Matthew died aged 20 while in a mental health unit run by the NHS in Essex
By Paul GallagherOctober 18, 2020 4:44 pm
A mother who has spent almost a decade campaigning for a public inquiry into the death of her son while in NHS care has secured a debate in Parliament over the tragedy.
The debate will be heard on November 30 after more than 100,000 people signed Melanie Leahy’s petition concerning Matthew Leahy, who died in 2012 aged 20 while in NHS care at The Linden Centre, a mental health unit in Essex run by North Essex Partnership University Trust (NEP).
Despite numerous investigations, some of which are ongoing, no one has been held accountable for his death.
A coroner recorded an open verdict during the 2015 inquest into Matthew’s death. He is one of 25 people who died at several mental health facilities run by the trust since 2000 and whose families believe they are still being denied the whole truth.
Search for the truth
In June, i revealed the nursing regulator had reopened fitness to practice cases into three mental health staff who worked at the trust while Matthew was in care. The Nursing and Midwifery Council said it had decided to reopen the cases because it did not consider all the concerns Ms Leahy had raised over the years had been addressed.
Last month, the Health and Safety Executive (HSE) said it was prosecuting the trust for safety failings over the death of 10 patients, including Matthew’s. The patients died between 25 October 2004 and 31 March 2015 while they were in the care of the trust, which merged with South Essex Partnership Trust in 2017, to form Essex Partnership Trust.
The prosecution is over the risks of “fixed potential ligature points” at inpatient units after a number of patients hanged themselves. Three days after being admitted into what his mother believed was a place of safety, Matthew reported he had been drugged and raped. Four days later he was found dead in his room. The first hearing is due on 12 November at Chelmsford Magistrates’ Court.
Call for public inquiry
On Friday, in a Commons debate on deaths in mental care facilities, South Suffolk MP James Cartlidge raised the case of his constituent Richard Wade who called the police as he was suffering from poor mental health and feared that he would hurt himself. Officers admitted him to The Linden Centre in May 2015 but after just 12 hours he attempted suicide and passed away in nearby Broomfield Hospital a few days later.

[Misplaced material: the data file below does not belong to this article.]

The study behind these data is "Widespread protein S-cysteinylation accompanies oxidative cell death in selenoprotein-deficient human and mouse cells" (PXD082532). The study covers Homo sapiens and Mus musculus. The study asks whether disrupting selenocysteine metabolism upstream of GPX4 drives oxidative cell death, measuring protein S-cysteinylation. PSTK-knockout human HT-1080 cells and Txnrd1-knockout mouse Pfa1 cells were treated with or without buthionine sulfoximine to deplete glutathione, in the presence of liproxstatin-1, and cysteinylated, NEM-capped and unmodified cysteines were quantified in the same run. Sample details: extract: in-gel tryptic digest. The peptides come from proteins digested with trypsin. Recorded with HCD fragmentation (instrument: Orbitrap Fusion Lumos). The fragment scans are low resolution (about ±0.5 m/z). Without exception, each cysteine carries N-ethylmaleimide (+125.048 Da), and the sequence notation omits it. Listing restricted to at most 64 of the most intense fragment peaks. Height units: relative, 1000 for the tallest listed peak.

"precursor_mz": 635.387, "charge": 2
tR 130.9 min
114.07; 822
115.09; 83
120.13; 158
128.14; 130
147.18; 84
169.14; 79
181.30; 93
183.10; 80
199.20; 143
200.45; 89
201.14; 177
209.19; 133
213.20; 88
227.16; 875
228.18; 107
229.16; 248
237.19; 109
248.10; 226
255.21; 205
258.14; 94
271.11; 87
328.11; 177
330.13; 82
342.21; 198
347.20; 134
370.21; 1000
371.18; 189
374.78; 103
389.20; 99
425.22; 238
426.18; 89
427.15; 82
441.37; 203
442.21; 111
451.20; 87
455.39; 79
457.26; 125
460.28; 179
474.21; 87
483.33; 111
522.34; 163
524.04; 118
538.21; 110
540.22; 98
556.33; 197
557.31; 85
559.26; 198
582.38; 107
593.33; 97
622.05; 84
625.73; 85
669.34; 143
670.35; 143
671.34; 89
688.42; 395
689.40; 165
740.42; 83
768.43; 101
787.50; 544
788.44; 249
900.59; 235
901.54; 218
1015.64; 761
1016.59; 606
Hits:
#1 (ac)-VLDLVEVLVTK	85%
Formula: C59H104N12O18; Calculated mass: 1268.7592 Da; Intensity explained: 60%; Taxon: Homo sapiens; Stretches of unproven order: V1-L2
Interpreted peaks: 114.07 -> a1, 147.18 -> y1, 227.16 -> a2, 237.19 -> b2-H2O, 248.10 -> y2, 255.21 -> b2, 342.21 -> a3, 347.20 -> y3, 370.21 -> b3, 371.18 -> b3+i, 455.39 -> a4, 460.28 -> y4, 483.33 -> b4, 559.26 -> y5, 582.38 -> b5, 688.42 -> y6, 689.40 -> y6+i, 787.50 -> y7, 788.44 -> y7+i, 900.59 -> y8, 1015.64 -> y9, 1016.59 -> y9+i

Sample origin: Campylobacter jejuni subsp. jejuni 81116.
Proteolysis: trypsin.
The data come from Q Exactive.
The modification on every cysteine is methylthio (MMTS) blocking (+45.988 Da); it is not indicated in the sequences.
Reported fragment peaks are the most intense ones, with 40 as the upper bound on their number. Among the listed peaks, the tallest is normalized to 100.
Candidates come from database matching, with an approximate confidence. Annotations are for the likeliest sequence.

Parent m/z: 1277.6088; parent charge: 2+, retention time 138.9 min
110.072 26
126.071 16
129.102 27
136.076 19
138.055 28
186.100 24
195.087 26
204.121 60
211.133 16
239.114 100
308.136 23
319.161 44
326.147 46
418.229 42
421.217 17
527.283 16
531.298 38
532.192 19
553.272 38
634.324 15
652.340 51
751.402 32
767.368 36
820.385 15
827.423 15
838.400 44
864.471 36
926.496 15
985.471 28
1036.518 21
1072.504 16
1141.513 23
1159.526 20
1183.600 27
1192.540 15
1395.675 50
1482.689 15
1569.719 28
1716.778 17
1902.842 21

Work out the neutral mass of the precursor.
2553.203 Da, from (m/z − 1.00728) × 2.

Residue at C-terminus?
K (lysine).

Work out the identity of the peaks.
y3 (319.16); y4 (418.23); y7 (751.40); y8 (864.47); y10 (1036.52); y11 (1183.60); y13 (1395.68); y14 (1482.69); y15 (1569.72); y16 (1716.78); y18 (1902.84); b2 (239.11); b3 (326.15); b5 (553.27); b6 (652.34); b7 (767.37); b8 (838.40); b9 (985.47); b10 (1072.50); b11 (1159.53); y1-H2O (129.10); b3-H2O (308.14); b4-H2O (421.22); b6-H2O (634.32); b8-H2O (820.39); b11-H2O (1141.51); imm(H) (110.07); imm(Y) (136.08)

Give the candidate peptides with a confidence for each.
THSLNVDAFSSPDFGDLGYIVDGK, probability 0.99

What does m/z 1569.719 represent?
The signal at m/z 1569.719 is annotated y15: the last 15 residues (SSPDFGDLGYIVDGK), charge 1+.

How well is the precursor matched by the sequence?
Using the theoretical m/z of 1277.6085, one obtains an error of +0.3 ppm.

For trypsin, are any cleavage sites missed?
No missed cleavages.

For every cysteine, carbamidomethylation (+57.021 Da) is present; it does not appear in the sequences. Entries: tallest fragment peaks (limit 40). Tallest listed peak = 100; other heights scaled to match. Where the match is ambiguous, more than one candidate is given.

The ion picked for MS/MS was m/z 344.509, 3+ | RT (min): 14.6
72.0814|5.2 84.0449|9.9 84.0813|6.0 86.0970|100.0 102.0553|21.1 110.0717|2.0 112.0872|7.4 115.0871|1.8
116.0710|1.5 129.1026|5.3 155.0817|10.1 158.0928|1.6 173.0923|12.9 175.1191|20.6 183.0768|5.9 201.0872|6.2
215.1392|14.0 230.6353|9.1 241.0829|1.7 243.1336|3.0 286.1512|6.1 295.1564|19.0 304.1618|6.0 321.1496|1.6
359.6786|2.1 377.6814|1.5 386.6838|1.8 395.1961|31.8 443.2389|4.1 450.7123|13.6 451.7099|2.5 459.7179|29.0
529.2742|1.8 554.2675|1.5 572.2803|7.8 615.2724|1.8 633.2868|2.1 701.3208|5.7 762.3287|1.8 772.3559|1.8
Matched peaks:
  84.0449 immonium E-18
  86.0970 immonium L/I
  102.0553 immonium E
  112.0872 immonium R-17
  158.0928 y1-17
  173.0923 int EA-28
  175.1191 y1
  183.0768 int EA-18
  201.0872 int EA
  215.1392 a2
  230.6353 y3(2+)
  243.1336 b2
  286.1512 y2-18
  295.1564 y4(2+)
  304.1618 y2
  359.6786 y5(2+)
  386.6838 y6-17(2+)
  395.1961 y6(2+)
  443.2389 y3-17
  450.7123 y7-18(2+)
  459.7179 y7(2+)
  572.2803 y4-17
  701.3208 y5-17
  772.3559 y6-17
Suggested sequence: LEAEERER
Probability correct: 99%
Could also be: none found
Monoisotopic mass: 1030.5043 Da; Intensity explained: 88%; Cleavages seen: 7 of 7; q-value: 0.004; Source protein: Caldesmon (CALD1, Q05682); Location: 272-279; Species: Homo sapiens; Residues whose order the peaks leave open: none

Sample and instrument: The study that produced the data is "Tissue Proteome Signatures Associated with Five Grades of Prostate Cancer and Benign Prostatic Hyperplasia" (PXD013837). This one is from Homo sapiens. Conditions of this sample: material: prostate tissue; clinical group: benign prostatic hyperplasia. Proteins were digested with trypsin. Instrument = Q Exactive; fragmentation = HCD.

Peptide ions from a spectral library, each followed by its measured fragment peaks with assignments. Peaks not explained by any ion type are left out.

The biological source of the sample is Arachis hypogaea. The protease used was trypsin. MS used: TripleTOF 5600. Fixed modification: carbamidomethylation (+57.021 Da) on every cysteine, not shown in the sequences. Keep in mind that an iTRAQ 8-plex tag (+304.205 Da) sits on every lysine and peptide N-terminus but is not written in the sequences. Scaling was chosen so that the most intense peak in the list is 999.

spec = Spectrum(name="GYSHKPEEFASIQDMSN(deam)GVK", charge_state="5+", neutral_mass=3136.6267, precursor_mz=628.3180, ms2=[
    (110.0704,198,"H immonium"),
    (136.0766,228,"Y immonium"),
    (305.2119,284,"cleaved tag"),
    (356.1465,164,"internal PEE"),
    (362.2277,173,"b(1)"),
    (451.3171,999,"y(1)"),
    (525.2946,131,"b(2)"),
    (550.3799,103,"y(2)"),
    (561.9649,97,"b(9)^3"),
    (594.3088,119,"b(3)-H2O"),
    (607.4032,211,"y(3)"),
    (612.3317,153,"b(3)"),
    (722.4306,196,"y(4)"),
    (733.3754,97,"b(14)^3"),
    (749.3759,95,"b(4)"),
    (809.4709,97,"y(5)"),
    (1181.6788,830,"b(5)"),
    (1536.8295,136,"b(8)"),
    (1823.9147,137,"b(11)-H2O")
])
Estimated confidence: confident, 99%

Mr Wade, who had a PhD in political science and had published a book two years before, was just 30 years old when he died. His parents, Linda and Robert Wade, are also calling for a public inquiry.
Mr Cartlidge said: “I believe that the case for a public inquiry or an independent inquiry is very strong, particularly in the case of Richard Wade, because, in demonstrating how the Care Quality Commission failed to investigate his death, it prompts the following very simple question.
“Since that investigation timed out under its statutory time limit, if not an independent inquiry, what else can we offer the Wades in their search for the truth of what happened to their son?”
Health Minister Edward Argar told the Commons it is the Government’s intention to commission “an independent review into the serious questions raised by a series of tragic deaths of patients at the Linden Centre between 2008 and 2015”.
The Department of Health will work with the HSE to ensure the review does not prejudice ongoing legal action. But that does not go far enough for the families.
Ms Leahy, who is being represented by Nina Ali, a medical negligence lawyer at Hodge Jones Allen, said: “If we don’t have a public inquiry we are never going to get the evidence we require, we’re not going to the answers we require and we are not going to get the staff testimonies.
“There must be a statutory public inquiry so those involved can be compelled under oath to give testimony, evidence can be released and we can get to the truth – to the bottom of what’s been going on all these years.”